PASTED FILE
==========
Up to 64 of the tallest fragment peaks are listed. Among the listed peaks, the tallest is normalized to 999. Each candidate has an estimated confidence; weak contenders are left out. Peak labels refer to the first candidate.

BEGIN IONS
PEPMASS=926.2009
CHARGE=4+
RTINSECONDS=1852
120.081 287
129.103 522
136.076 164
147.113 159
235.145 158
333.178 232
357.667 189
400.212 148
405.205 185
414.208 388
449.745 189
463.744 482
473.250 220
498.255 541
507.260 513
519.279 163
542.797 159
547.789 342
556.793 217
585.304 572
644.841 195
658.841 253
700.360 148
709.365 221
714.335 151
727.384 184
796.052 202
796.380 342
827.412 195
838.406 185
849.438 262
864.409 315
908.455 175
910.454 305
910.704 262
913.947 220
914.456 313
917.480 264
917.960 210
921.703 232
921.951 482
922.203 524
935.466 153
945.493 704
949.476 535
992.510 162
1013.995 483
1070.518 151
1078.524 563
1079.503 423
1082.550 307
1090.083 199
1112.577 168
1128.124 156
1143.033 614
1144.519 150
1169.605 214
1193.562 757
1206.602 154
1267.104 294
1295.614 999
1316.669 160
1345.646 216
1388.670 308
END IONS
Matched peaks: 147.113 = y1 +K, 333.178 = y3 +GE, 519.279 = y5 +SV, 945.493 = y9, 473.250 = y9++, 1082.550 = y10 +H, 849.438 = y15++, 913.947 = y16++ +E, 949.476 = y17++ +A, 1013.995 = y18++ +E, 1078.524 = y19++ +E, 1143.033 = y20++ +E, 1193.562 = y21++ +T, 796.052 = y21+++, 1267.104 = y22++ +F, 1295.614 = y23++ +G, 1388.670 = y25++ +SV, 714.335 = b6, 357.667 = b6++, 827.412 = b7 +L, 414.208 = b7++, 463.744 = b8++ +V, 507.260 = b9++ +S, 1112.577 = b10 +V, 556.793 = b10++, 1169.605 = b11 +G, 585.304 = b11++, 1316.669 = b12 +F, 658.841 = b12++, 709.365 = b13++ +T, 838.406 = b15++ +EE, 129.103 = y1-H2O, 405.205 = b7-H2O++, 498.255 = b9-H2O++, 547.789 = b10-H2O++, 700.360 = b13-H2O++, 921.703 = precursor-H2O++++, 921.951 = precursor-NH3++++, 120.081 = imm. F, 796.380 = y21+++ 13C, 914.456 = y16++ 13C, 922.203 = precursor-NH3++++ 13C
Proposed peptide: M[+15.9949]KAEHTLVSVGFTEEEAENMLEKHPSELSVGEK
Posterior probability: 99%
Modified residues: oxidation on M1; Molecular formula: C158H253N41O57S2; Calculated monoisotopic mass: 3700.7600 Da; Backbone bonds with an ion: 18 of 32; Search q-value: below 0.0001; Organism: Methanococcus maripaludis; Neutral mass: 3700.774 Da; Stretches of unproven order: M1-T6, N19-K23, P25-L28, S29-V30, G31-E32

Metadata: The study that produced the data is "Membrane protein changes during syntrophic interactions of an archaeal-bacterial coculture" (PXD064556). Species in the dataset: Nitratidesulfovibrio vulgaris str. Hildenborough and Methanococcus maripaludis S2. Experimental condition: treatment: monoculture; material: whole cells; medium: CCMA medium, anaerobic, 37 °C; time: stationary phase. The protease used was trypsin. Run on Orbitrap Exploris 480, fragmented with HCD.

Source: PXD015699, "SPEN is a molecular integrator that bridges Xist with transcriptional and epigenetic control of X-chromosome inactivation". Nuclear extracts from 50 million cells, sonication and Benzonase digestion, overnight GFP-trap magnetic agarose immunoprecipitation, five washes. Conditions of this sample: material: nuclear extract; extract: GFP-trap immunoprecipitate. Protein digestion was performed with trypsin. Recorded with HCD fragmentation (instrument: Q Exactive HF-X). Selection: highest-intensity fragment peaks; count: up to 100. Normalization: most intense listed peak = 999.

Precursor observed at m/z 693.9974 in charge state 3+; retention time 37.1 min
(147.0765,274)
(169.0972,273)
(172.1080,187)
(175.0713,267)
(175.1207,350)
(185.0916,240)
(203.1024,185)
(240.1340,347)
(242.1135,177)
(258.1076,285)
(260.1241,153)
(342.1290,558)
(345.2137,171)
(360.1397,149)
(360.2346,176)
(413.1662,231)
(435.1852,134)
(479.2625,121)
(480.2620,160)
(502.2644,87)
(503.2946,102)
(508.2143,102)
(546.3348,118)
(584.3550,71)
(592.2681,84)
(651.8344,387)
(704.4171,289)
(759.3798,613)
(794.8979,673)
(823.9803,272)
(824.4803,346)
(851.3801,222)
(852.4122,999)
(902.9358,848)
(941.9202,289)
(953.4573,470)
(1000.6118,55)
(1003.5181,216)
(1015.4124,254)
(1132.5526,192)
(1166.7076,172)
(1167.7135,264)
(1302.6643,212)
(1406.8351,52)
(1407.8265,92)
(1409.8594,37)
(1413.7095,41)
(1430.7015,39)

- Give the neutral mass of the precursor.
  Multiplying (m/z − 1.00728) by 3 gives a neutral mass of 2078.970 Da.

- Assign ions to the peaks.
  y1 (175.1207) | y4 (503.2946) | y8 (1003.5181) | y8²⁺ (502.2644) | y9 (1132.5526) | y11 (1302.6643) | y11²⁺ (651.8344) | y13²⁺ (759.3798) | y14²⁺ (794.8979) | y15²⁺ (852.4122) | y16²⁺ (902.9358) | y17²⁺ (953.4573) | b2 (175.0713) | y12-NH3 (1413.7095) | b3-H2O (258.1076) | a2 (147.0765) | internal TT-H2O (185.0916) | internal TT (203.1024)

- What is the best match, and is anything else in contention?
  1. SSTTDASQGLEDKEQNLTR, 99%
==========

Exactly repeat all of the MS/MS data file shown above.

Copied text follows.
Up to 64 of the tallest fragment peaks are listed. Among the listed peaks, the tallest is normalized to 999. Each candidate has an estimated confidence; weak contenders are left out. Peak labels refer to the first candidate.

BEGIN IONS
PEPMASS=926.2009
CHARGE=4+
RTINSECONDS=1852
120.081 287
129.103 522
136.076 164
147.113 159
235.145 158
333.178 232
357.667 189
400.212 148
405.205 185
414.208 388
449.745 189
463.744 482
473.250 220
498.255 541
507.260 513
519.279 163
542.797 159
547.789 342
556.793 217
585.304 572
644.841 195
658.841 253
700.360 148
709.365 221
714.335 151
727.384 184
796.052 202
796.380 342
827.412 195
838.406 185
849.438 262
864.409 315
908.455 175
910.454 305
910.704 262
913.947 220
914.456 313
917.480 264
917.960 210
921.703 232
921.951 482
922.203 524
935.466 153
945.493 704
949.476 535
992.510 162
1013.995 483
1070.518 151
1078.524 563
1079.503 423
1082.550 307
1090.083 199
1112.577 168
1128.124 156
1143.033 614
1144.519 150
1169.605 214
1193.562 757
1206.602 154
1267.104 294
1295.614 999
1316.669 160
1345.646 216
1388.670 308
END IONS
Matched peaks: 147.113 = y1 +K, 333.178 = y3 +GE, 519.279 = y5 +SV, 945.493 = y9, 473.250 = y9++, 1082.550 = y10 +H, 849.438 = y15++, 913.947 = y16++ +E, 949.476 = y17++ +A, 1013.995 = y18++ +E, 1078.524 = y19++ +E, 1143.033 = y20++ +E, 1193.562 = y21++ +T, 796.052 = y21+++, 1267.104 = y22++ +F, 1295.614 = y23++ +G, 1388.670 = y25++ +SV, 714.335 = b6, 357.667 = b6++, 827.412 = b7 +L, 414.208 = b7++, 463.744 = b8++ +V, 507.260 = b9++ +S, 1112.577 = b10 +V, 556.793 = b10++, 1169.605 = b11 +G, 585.304 = b11++, 1316.669 = b12 +F, 658.841 = b12++, 709.365 = b13++ +T, 838.406 = b15++ +EE, 129.103 = y1-H2O, 405.205 = b7-H2O++, 498.255 = b9-H2O++, 547.789 = b10-H2O++, 700.360 = b13-H2O++, 921.703 = precursor-H2O++++, 921.951 = precursor-NH3++++, 120.081 = imm. F, 796.380 = y21+++ 13C, 914.456 = y16++ 13C, 922.203 = precursor-NH3++++ 13C
Proposed peptide: M[+15.9949]KAEHTLVSVGFTEEEAENMLEKHPSELSVGEK
Posterior probability: 99%
Modified residues: oxidation on M1; Molecular formula: C158H253N41O57S2; Calculated monoisotopic mass: 3700.7600 Da; Backbone bonds with an ion: 18 of 32; Search q-value: below 0.0001; Organism: Methanococcus maripaludis; Neutral mass: 3700.774 Da; Stretches of unproven order: M1-T6, N19-K23, P25-L28, S29-V30, G31-E32

Metadata: The study that produced the data is "Membrane protein changes during syntrophic interactions of an archaeal-bacterial coculture" (PXD064556). Species in the dataset: Nitratidesulfovibrio vulgaris str. Hildenborough and Methanococcus maripaludis S2. Experimental condition: treatment: monoculture; material: whole cells; medium: CCMA medium, anaerobic, 37 °C; time: stationary phase. The protease used was trypsin. Run on Orbitrap Exploris 480, fragmented with HCD.

Source: PXD015699, "SPEN is a molecular integrator that bridges Xist with transcriptional and epigenetic control of X-chromosome inactivation". Nuclear extracts from 50 million cells, sonication and Benzonase digestion, overnight GFP-trap magnetic agarose immunoprecipitation, five washes. Conditions of this sample: material: nuclear extract; extract: GFP-trap immunoprecipitate. Protein digestion was performed with trypsin. Recorded with HCD fragmentation (instrument: Q Exactive HF-X). Selection: highest-intensity fragment peaks; count: up to 100. Normalization: most intense listed peak = 999.

Precursor observed at m/z 693.9974 in charge state 3+; retention time 37.1 min
(147.0765,274)
(169.0972,273)
(172.1080,187)
(175.0713,267)
(175.1207,350)
(185.0916,240)
(203.1024,185)
(240.1340,347)
(242.1135,177)
(258.1076,285)
(260.1241,153)
(342.1290,558)
(345.2137,171)
(360.1397,149)
(360.2346,176)
(413.1662,231)
(435.1852,134)
(479.2625,121)
(480.2620,160)
(502.2644,87)
(503.2946,102)
(508.2143,102)
(546.3348,118)
(584.3550,71)
(592.2681,84)
(651.8344,387)
(704.4171,289)
(759.3798,613)
(794.8979,673)
(823.9803,272)
(824.4803,346)
(851.3801,222)
(852.4122,999)
(902.9358,848)
(941.9202,289)
(953.4573,470)
(1000.6118,55)
(1003.5181,216)
(1015.4124,254)
(1132.5526,192)
(1166.7076,172)
(1167.7135,264)
(1302.6643,212)
(1406.8351,52)
(1407.8265,92)
(1409.8594,37)
(1413.7095,41)
(1430.7015,39)

- Give the neutral mass of the precursor.
  Multiplying (m/z − 1.00728) by 3 gives a neutral mass of 2078.970 Da.

- Assign ions to the peaks.
  y1 (175.1207) | y4 (503.2946) | y8 (1003.5181) | y8²⁺ (502.2644) | y9 (1132.5526) | y11 (1302.6643) | y11²⁺ (651.8344) | y13²⁺ (759.3798) | y14²⁺ (794.8979) | y15²⁺ (852.4122) | y16²⁺ (902.9358) | y17²⁺ (953.4573) | b2 (175.0713) | y12-NH3 (1413.7095) | b3-H2O (258.1076) | a2 (147.0765) | internal TT-H2O (185.0916) | internal TT (203.1024)

- What is the best match, and is anything else in contention?
  1. SSTTDASQGLEDKEQNLTR, 99%